More MS news articles for Jan 2002

Regulation of signal transducer and activator of transcription and suppressor of cytokine-signaling gene expression in the brain of mice with astrocyte-targeted production of interleukin-12 or experimental autoimmune encephalomyelitis

http://www.ncbi.nlm.nih.gov/entrez/query.fcgi?cmd=Retrieve&db=PubMed&list_uids=11786421&dopt=Abstract

Am J Pathol 2002 Jan;160(1):271-88
Maier J, Kincaid C, Pagenstecher A, Campbell IL.
Department of Neuropharmacology, The Scripps Research Institute, La Jolla, California. University of Freiburg, Freiburg, Germany.

Interleukin (IL)-12 and interferon (IFN)-gamma are implicated in the pathogenesis of immune disorders of the central nervous system (CNS).

To define the basis for the actions of these cytokines in the CNS, we examined the temporal and spatial regulation of key signal transducers and activators of transcription (STATs) and suppressors of cytokine signaling (SOCS) in the brain of transgenic mice with astrocyte production of IL-12 or in mice with experimental autoimmune encephalomyelitis (EAE).

In healthy mice, with the exception of STAT4 and STAT6, the expression of a number of STAT and SOCS genes was detectable.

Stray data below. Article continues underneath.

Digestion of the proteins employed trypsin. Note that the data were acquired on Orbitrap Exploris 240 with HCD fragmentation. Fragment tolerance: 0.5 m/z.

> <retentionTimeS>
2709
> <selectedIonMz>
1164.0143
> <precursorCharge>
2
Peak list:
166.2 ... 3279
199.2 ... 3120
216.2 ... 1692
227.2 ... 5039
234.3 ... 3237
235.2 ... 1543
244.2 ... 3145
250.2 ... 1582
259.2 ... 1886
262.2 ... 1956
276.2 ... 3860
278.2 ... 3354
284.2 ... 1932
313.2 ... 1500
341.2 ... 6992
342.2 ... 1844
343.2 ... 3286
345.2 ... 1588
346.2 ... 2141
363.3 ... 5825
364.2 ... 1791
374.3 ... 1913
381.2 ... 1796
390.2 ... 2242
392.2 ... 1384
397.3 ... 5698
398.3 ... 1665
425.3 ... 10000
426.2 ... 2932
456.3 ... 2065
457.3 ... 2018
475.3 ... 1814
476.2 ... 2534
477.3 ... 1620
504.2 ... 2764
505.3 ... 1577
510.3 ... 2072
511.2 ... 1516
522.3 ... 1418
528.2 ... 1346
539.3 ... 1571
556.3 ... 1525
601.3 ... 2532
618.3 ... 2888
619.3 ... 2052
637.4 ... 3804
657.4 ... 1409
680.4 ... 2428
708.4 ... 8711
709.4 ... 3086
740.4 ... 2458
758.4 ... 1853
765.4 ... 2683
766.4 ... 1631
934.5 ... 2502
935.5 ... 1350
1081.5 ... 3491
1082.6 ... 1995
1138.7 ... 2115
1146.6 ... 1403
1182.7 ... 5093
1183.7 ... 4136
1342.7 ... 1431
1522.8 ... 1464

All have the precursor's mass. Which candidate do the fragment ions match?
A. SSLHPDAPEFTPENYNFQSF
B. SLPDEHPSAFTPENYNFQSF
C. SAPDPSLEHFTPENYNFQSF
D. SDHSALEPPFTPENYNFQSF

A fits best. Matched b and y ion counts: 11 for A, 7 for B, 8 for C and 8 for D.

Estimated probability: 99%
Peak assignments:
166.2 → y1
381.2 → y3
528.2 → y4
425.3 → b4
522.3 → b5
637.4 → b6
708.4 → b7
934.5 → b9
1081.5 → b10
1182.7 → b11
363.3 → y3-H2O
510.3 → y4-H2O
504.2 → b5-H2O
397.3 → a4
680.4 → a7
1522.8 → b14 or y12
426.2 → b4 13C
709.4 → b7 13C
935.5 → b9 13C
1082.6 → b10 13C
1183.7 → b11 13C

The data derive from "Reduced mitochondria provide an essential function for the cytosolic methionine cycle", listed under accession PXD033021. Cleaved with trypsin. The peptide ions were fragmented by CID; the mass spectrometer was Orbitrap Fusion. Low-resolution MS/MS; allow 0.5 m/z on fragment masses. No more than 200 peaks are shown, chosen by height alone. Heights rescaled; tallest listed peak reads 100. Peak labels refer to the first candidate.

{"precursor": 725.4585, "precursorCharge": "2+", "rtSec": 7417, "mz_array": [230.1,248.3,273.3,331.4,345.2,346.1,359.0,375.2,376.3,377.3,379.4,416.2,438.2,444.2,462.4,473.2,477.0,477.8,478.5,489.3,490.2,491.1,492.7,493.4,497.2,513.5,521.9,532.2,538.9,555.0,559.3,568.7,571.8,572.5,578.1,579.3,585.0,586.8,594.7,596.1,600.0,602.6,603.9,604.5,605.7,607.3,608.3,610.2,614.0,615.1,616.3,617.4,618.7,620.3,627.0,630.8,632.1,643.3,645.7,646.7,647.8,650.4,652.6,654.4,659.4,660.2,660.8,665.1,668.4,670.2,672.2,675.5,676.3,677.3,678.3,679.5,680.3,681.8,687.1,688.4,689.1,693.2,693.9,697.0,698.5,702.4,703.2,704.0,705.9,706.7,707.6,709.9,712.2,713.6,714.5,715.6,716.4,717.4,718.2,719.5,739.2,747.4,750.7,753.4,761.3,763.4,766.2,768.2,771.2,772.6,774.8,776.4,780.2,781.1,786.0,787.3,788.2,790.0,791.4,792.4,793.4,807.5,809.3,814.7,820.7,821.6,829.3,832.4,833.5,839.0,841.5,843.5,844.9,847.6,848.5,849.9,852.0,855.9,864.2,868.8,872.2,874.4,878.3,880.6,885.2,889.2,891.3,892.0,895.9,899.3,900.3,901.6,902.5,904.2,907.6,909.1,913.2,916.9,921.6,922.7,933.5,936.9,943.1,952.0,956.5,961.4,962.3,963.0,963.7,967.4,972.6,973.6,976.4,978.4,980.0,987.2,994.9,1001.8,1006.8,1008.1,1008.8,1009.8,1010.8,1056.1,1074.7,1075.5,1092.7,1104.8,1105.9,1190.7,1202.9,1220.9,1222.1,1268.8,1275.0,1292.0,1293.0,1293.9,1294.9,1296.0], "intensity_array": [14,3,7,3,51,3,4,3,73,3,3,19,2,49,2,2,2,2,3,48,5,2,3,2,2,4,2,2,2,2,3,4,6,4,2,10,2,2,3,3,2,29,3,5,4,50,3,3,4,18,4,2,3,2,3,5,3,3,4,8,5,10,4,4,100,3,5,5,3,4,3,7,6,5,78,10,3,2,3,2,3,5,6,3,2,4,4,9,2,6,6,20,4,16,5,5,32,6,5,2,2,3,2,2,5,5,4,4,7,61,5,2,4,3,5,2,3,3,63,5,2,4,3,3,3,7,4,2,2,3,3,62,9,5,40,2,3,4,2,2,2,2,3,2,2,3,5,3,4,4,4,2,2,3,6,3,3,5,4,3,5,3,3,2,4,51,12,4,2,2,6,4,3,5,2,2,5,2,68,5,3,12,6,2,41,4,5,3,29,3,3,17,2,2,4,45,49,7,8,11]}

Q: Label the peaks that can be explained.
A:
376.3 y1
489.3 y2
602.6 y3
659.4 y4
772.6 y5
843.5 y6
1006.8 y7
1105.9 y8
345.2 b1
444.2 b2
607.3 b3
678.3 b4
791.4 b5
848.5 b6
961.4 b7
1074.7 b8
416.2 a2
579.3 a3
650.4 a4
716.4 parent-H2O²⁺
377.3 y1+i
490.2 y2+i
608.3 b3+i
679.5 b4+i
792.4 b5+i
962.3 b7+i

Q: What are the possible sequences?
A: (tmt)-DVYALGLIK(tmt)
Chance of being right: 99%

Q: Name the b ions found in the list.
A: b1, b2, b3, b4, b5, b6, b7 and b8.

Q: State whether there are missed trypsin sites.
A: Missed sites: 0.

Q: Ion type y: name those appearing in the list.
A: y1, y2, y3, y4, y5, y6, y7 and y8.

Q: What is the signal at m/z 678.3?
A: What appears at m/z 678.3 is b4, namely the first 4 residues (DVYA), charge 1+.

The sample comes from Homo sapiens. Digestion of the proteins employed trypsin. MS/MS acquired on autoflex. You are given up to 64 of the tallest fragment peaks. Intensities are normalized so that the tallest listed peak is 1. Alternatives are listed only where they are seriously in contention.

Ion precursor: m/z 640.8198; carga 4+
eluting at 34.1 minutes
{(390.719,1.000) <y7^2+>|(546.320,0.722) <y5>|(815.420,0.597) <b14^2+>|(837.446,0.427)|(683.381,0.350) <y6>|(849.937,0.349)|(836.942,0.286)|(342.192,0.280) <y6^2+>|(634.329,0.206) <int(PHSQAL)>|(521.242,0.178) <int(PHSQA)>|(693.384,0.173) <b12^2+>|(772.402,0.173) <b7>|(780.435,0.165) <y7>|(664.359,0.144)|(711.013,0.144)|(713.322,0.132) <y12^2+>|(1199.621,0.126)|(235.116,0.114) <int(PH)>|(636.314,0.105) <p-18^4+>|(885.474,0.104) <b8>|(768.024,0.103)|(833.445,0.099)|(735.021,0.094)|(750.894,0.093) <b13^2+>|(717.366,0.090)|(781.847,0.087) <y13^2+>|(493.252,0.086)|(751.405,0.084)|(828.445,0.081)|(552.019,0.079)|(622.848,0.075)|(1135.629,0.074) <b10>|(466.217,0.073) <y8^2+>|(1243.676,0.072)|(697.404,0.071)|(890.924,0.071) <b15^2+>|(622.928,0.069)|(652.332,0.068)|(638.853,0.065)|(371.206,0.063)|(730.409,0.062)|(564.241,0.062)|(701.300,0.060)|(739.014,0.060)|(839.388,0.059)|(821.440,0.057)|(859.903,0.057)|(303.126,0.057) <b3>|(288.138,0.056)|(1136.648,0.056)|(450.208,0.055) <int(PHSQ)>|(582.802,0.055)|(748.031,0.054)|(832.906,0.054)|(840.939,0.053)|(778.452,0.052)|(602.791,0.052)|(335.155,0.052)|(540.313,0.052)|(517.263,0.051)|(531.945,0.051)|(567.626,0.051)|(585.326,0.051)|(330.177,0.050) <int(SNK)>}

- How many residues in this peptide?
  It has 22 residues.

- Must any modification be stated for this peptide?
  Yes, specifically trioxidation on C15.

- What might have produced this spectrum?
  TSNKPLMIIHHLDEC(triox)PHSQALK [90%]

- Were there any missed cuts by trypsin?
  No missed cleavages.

However, in symptomatic transgenic mice and in EAE significant up-regulation of STAT1, STAT2, STAT3, STAT4, IRF9, and SOCS1 and SOCS3 RNA transcripts was observed.

Although the increased expression of STAT1 RNA was widely distributed and included neurons, astrocytes, and microglia, STAT4 and STAT3 and SOCS1 and SOCS3 RNA was primarily restricted to the infiltrating mononuclear cell population.

The level and location of the STAT1, STAT3, and STAT4 proteins overlapped with their corresponding RNA and additionally showed nuclear localization indicative of activation of these molecules.

Thus, in both the glial fibrillary acidic protein-IL-12 mice and in EAE the CNS expression of key STAT and SOCS genes that regulate IL-12 (STAT4) and IFN-gamma (STAT1, SOCS1, and SOCS3) receptor signaling is highly regulated and compartmentalized.

We conclude the interaction between these positive and negative signaling circuits and their distinct cellular locations likely play a defining role in coordinating the actions of IL-12 and IFN-gamma during the pathogenesis of type 1 immune responses in the CNS.